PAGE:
Image: Coors Field at night
by Chris Foss
We’re halfway through summer, a relative down time for sports fans. “Big Four” fanatics have two choices right now: watch baseball, or to take part in one of America’s growing summer sporting pastimes. In the second part of this column next week, I’ll examine ways in which sports fans are getting up off the couch and actually playing sports this summer. If you’re content to stay inside and beat the heat, however, you do have options.
The trade deadline briefly makes late July baseball—and prognostication through talk radio and ESPN’s Baseball Tonight—worth checking out on air, especially if you’re stressed at work and can’t get away for outdoor activities or vacation until closer to Labor Day. We’re at a point in the competition where the wheat starts getting separated from the chaff (you Yankees fans know this all too well this morning). The buyers emerge from the woodwork, and the sellers fade off into the sunset. There’s plenty of drama and interest for your viewing and listening pleasure.
But fandom is primarily about consuming and enjoying the on-field product. As many of you know, however, actually watching games on TV is boring until playoff time. A day at the ballpark might be a good option. When I lived in Denver, a game in the Rockpile at Coors Field ($5 per seat) was a rite of summer. One year the Willamette University Alumni Association reps for Denver purchased a bloc of tickets for a mid-July series against the Cubs. It was a fun night out for all, with the alumni group providing a good opportunity for mingling and somewhat of a buffer against the Saturday night rowdies in the crowd. At $15 a pop, tickets were relatively cheap, too. For the sports fan on a budget, baseball is probably your best bet, with the other Big Four sports tickets being hugely expensive (and even MLS prices are creeping up).
Plan in advance, though—night and weekend games sell out quickly. Day, week games, even if you can get work off and get to the ballpark, will often be hot and humid affairs, not most peoples’ cup of tea unless you like a tan. The West Coast provides the best experience from a climatic standpoint, particularly in Seattle, San Francisco, San Diego, and Phoenix (closed-roof stadium). They also generally close the roof in Houston and Milwaukee, and the latter has a fun-looking water slide. At any of these sites, you can see a game any time of the day without getting scorched.
You could try the minor leagues if MLB is too far from home or out of your price range. In my hometown of Portland, Oregon, the AAA Beavers were a celebrated treasure of the city for the better part of a century. The club left town when Portland’s stadium was renovated to become MLS-only for the Timbers, but the metro area is served by two single-A clubs within an hour’s drive from downtown, the Hillsboro Hops and Salem-Keizer Volcanoes. Most mid-sized cities fall into this boat baseball-wise: Keith’s Columbus, for example, has a popular AAA club. Fans who pooh-pooh the often shameless promotion these organizations undertake to make ticket sales shouldn’t turn up their nose, however, at the fact that in order to draw crowds, the food is improving at many of these venues; and don’t forget that you’ll often see major-league talent if you’re at an AAA game.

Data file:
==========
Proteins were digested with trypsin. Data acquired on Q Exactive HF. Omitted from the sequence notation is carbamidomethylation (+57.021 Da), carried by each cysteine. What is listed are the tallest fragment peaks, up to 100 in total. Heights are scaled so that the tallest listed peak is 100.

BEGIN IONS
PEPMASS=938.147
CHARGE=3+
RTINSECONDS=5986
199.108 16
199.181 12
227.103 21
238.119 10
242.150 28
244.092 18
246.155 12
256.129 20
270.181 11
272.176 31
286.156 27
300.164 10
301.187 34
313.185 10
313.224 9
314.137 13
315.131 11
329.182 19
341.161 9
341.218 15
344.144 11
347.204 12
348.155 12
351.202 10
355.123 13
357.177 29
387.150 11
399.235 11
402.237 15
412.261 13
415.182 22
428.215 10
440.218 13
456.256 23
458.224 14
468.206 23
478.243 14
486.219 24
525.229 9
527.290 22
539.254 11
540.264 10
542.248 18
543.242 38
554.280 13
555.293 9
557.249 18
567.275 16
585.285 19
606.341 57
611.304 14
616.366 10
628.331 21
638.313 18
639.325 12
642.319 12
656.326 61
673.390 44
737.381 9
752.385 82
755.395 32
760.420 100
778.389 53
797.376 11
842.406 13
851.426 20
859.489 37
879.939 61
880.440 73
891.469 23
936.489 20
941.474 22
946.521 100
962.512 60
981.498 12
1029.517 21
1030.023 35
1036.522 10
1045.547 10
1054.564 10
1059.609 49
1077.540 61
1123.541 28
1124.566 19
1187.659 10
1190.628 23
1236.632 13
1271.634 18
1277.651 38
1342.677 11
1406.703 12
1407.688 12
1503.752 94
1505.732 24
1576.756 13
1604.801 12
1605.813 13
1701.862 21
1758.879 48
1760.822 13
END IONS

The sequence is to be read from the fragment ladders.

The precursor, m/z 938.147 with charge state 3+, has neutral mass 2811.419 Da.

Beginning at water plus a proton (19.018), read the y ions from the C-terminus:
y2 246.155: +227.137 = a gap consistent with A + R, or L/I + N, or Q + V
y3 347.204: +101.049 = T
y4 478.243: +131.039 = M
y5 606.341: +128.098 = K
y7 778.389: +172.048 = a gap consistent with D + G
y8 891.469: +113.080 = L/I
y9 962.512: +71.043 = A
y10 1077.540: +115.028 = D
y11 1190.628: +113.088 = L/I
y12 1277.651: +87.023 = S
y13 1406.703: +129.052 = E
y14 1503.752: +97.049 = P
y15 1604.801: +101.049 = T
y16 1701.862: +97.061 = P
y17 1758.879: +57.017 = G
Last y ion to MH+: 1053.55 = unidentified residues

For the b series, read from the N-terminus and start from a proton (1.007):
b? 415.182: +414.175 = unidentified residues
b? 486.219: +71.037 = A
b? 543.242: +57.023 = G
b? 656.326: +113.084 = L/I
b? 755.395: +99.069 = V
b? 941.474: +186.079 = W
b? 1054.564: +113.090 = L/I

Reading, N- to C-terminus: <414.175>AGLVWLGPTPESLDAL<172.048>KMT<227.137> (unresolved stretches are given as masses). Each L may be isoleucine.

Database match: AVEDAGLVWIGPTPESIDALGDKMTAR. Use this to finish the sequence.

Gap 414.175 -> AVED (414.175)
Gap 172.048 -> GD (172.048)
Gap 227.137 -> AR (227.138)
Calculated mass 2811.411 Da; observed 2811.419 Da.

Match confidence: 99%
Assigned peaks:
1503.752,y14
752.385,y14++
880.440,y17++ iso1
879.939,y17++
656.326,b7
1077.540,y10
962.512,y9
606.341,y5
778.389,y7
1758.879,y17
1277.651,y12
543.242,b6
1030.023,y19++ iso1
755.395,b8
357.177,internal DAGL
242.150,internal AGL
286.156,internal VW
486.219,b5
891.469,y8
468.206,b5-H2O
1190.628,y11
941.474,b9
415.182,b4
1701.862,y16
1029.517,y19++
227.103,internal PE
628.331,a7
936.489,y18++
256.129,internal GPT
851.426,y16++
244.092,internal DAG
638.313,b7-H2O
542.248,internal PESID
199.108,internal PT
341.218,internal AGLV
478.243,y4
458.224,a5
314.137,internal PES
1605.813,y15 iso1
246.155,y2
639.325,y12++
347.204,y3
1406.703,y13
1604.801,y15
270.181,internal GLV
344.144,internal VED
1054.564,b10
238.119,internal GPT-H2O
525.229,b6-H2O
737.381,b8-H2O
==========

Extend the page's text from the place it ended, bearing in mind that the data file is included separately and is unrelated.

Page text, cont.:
Baseball, however, is just the tip of the iceberg for the summer sports fan. If you’re willing to step outside your comfort zone, there’s a bevy of sports options to view online and on the ever-proliferating cable/satellite network of sports channels. Although about to go on hiatus for the Olympics, the WNBA provides an exciting and intriguing brand, with stars like Candace Parker and Brittany Griner, and two very strong teams this year in the Minnesota Lynx and Los Angeles Sparks. It’s also high season for tennis and golf, although we’re currently in between majors in both sports. Hopefully you caught a little bit of the Tour de France, which, although tainted by major doping scandals in recent decades, remains a thrill to watch, if for no other reason than the scenery, and trying to figure out how all those cyclists are able to race together so closely without crashing.
Soccer, furthermore, is getting ever-closer to nudging out baseball as America’s preferred summer sport. The Rio Olympics will give soccer—particularly the favored women’s squad—another big boost in exposure in the U.S. Fans and networks are increasingly aware of European competition, with ESPN highlighting Euro 2016 coverage this past June and July. A new Premier League season will debut soon. MLS peaks in the fall, but there are games this summer, and with that league and its women’s counterpart continuing to expand, there’s likely a game an hour’s drive or less from you.
Did I mention the Rio Olympics? Despite fears of terrorism, political unrest in Brazil, the Zika virus, and the Russian track and field doping controversy, the Games will go on. Basketball fans will have plenty of options in terms of watching Team USA exhibition games as well as actual competition from now deep into August. Argentina, Spain, France, and Lithuania will also be well worth checking out. Michael Phelps and Missy Franklin are back in the pool, and it looks to be another promising year for USA gymnastics.
So, staunch couch potatoes, fear not—there’s still plenty of sports out there for you in the dog days. The highlight this year won’t be another dull MLB All Star Game or the ESPYs, although the tribute to Craig Sager will present stiff competition in that category. Hang in there and check out some other sports, keeping in mind that NFL training camp is just days away.
 Fourth of July tickets for Portland’s two minor-league teams went for between $7-23.